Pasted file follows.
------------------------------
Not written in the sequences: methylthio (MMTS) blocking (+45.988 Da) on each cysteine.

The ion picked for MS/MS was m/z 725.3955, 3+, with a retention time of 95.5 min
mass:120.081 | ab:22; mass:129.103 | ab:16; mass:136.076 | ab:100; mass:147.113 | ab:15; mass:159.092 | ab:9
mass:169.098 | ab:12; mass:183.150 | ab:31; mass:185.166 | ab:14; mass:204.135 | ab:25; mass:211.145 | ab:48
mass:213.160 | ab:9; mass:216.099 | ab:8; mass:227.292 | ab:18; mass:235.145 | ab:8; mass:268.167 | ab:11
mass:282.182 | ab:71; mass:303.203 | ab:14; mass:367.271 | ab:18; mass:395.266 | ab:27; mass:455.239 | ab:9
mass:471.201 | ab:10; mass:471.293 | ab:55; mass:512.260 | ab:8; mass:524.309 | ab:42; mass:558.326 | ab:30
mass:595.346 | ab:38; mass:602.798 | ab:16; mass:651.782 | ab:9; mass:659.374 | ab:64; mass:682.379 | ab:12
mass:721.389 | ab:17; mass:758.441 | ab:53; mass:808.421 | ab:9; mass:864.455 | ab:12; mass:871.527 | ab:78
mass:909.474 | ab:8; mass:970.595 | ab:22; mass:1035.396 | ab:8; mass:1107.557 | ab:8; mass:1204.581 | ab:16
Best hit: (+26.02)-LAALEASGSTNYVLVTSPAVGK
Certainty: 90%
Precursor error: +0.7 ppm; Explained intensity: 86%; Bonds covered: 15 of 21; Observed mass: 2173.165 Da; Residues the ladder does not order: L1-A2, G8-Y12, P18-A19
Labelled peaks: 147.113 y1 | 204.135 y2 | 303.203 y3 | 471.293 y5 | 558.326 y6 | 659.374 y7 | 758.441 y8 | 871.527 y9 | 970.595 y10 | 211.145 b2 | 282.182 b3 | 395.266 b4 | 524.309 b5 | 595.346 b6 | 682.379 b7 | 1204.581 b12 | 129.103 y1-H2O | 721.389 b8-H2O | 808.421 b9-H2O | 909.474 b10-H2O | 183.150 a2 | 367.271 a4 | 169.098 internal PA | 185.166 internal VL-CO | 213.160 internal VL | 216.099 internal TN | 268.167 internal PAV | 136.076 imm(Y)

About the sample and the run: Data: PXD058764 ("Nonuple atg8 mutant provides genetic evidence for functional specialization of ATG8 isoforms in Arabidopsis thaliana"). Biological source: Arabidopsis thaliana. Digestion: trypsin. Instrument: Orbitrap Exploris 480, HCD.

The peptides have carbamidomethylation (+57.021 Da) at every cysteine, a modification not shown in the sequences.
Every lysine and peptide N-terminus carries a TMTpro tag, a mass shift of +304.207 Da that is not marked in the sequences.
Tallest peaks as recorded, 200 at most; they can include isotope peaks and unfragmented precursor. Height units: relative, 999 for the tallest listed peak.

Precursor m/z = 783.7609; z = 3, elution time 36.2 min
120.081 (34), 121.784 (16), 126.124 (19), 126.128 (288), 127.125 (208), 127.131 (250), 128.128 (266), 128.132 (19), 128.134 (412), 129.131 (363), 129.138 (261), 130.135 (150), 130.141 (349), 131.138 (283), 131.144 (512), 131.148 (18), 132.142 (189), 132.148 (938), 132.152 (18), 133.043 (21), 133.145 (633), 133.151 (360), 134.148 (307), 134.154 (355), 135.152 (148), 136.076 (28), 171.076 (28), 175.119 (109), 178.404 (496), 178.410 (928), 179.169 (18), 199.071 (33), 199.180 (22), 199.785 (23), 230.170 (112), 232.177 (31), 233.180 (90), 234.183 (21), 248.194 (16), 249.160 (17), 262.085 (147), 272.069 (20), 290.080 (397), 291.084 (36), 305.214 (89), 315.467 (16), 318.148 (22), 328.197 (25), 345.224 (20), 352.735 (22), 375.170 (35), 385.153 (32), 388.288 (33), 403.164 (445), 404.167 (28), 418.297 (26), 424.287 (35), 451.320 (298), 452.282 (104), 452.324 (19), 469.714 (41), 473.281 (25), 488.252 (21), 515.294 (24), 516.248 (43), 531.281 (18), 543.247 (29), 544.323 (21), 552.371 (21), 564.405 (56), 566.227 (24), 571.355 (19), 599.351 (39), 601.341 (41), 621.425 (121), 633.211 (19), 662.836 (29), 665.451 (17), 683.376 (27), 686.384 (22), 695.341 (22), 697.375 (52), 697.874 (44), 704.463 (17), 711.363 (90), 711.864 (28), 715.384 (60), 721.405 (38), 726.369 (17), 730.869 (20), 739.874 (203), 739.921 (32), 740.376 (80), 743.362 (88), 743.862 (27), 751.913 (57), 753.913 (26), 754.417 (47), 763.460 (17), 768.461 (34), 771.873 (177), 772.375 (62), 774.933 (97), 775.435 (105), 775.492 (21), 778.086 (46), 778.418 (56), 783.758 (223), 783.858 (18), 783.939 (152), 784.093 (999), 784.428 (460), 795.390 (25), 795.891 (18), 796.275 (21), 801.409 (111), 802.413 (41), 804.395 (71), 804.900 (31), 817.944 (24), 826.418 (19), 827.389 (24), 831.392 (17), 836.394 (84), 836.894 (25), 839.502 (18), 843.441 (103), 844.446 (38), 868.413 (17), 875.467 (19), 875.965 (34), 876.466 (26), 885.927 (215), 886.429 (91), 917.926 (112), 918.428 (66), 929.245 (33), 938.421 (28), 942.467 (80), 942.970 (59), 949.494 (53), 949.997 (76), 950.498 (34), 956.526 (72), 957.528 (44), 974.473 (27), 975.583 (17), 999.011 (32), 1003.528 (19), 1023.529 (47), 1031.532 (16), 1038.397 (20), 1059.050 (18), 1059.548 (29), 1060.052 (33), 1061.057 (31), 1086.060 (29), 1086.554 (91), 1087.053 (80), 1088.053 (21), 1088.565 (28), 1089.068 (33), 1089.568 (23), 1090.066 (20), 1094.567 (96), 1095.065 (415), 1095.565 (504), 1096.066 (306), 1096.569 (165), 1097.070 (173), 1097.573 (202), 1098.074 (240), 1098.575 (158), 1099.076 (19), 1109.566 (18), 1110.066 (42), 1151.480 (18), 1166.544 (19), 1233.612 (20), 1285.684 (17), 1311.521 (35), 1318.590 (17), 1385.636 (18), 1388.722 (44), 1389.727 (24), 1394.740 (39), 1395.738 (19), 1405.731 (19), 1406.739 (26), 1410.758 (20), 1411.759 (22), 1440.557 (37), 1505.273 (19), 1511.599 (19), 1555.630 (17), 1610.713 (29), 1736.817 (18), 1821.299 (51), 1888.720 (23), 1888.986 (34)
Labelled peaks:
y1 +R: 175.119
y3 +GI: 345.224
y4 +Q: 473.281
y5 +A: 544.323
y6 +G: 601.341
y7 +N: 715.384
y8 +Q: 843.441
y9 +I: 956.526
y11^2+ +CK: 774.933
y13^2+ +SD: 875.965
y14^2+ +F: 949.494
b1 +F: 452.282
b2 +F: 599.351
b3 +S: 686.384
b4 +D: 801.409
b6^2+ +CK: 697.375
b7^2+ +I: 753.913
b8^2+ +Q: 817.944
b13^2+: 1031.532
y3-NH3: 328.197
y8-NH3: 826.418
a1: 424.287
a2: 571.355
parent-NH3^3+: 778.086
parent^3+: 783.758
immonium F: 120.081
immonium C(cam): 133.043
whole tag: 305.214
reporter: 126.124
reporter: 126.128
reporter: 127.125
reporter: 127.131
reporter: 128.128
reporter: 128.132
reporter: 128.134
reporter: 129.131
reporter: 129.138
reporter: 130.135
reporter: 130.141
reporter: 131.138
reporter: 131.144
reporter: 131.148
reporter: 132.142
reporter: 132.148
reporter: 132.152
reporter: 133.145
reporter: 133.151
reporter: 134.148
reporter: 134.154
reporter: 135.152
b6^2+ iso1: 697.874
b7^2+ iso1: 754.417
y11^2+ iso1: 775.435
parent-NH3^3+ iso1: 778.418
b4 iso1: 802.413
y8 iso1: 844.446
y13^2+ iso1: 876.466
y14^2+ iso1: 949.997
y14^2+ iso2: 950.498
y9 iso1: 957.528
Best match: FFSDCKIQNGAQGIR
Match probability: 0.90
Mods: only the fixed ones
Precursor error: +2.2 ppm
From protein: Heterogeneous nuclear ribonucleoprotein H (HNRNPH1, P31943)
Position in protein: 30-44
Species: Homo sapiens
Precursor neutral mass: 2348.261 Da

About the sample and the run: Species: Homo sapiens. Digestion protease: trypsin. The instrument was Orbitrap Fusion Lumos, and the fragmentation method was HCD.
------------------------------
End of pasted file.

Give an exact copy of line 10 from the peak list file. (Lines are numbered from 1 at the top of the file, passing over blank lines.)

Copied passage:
mass:909.474 | ab:8; mass:970.595 | ab:22; mass:1035.396 | ab:8; mass:1107.557 | ab:8; mass:1204.581 | ab:16